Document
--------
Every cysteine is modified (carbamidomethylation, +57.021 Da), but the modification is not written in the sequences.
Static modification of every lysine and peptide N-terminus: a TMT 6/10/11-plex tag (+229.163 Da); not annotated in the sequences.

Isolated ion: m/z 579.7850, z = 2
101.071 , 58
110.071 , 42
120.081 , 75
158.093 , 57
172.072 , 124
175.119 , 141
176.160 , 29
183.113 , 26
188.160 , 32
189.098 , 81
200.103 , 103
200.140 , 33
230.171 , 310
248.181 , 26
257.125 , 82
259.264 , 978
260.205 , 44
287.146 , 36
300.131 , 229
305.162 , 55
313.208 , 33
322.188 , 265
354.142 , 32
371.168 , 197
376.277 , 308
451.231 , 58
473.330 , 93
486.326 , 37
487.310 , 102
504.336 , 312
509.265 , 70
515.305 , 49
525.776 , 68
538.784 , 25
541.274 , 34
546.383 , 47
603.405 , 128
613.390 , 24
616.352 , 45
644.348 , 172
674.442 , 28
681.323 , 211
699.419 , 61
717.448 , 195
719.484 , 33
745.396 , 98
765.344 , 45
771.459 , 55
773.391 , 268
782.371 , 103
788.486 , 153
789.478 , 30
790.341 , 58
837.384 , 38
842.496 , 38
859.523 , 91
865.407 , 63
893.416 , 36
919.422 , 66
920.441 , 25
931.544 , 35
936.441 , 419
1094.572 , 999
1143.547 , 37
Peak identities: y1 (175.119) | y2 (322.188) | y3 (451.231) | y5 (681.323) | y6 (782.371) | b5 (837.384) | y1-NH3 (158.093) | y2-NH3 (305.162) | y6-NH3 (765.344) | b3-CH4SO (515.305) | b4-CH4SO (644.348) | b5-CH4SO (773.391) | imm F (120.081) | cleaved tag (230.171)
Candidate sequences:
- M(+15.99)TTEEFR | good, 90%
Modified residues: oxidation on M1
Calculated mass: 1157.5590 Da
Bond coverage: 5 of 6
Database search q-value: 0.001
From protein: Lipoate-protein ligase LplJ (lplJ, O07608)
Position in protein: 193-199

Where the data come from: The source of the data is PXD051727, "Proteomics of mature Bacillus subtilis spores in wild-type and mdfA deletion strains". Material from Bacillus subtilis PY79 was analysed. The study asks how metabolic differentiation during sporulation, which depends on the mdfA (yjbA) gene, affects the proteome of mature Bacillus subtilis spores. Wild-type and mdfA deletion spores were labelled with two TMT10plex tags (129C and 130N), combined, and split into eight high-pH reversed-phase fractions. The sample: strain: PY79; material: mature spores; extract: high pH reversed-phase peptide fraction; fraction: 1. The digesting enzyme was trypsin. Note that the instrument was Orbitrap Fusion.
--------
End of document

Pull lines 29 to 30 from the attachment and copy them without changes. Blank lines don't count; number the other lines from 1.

451.231 , 58
473.330 , 93